Explaining custom states


I’m new to Bubble so please bare with me - custom states are killing me off.

I’ve watched every video on custom states, I’ve read everything and I still cannot understand one thing.

I’m aware of what custom states do but I can do absolutely everything that people are doing with custom states, without custom states.

For example, hiding a group when a button is clicked and showing another group. I can do this without custom states.

I literally see zero use for custom states other than an apparent performance boost.

Custom states still need to use the work flows and they still often use conditioning so why do I need them? Somebody said it uses less work flows but it doesn’t.

Example below:

Custom State example:
Work flow when button 1 is clicked: SET STATE TO X > HIDE GROUP 1 > SHOW GROUP 2

Not using custom state example:
Work flow when button 1 is clicked: HIDE GROUP 1 > SHOW GROUP 2

It uses LESS workflow NOT using custom states.

Please can someone tell me what I’m missing because they’re absolutely useless to me. I’ve literally built everything these video tutorials are building with custom states, without them and they work just as well with less workflows. It just doesn’t make sense to me whatsoever.

Thanks in advance.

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You’re right, 9 times out of 10, you can get by with just vanilla workflow architecture and ignore custom states.

FOr me custom states have shown their value primarily when multiple things start getting involved in your logic. Examples:

-In a workflow, do A if a condition has occurred in another workflow that flipped a custom state. It’s hard to cross check workflow statuses without custom states, unluss you drop invisible groups on a page to hold values.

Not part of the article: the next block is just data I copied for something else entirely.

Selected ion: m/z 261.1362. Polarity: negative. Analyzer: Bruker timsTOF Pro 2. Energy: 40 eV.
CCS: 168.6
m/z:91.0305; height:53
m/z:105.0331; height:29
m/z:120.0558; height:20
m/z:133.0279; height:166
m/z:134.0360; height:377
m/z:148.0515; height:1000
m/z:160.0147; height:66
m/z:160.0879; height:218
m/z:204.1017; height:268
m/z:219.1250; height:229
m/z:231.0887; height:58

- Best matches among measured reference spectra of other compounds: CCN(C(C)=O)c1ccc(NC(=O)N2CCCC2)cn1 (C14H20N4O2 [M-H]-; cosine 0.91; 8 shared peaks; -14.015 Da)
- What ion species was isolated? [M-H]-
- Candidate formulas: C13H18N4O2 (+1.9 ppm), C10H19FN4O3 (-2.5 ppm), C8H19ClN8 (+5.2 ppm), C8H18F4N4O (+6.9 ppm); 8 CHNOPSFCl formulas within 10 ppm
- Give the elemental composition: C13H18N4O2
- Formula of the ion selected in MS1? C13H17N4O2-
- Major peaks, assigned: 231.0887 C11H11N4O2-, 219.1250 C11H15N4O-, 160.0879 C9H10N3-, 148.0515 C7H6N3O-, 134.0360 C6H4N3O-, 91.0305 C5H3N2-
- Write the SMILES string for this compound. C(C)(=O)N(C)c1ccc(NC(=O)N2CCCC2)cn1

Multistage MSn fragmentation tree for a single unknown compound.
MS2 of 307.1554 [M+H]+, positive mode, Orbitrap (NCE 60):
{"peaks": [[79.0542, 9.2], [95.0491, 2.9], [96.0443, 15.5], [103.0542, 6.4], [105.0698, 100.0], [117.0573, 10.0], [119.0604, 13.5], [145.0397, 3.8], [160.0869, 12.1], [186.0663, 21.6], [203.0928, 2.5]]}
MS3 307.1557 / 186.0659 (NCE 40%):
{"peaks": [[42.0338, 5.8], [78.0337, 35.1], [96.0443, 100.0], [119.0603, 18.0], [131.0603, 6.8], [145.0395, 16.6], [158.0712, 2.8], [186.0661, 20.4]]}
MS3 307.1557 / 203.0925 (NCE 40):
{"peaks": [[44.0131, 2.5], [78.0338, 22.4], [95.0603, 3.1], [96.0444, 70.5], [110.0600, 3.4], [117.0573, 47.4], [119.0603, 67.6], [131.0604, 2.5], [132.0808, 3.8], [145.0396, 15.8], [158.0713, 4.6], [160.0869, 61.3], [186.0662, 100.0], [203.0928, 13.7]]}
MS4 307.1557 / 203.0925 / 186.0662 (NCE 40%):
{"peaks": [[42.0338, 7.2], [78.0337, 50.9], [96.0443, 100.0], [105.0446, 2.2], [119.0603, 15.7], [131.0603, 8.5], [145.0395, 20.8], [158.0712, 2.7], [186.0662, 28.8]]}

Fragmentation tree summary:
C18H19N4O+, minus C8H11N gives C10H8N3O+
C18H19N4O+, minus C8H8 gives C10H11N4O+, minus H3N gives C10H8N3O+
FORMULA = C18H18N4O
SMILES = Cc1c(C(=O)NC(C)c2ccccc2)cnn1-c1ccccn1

-Checking conditions on multiple items on a page simultaneously. For example let’s say you have a page that on-load evaluates what objects it should show or not show based on intensive DB queries. Then you want a workflow only to do an action when a specific set of those elements on the page are active. Re-querying the DB to check the conditionals would be murder when instead you could just construct a simple check on the element custom states.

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I think they’re absolutely fantastic. They let you store temporary information in the browser, which is several times faster than writing to and deleting from the data base.

For example. You can preload information in the browser, and only save it once the User does X.
This will be much faster than creating a temporary data entry that you delete if the User does not do X.

Or you could store a Yes/No state when the user has completed an action. Again, much faster than writing this data and deleting it afterwards. And perhaps not something you’d want to save to the database in the first place even.

Or why not save a whole list of things in the browser when User does X Y Z, and then throw it away, or write it to the data base depending on whether user completed another action or not.

The possibilities are endless. :slight_smile:

If you think of custom states as simply Yes/No hide or show a group with a conditional, you’re missing out on all the good stuff :slight_smile:

Another example. I recently set up a little thing where the user was mucking about selecting stuff in step 1. and while moving to Step 2, all the heavy lifting was done “in the background” and moved into states. Now all that “finished” data lives in states, and when the User hits “Save”, the data is pulled from the states, making it much faster and provides a much better user experience.

If the user decides to leave it, no harm, I don’t have to delete anything from the data base, it will just get binned once the browser is reloaded.

Edit 2.
Thought of another one, I was making a scrollable RG, scrolling the group with buttons. I did this with setting a custom state to add +1 to the repeating groups index for every time you click the button. and then scrolling to that index in the workflow.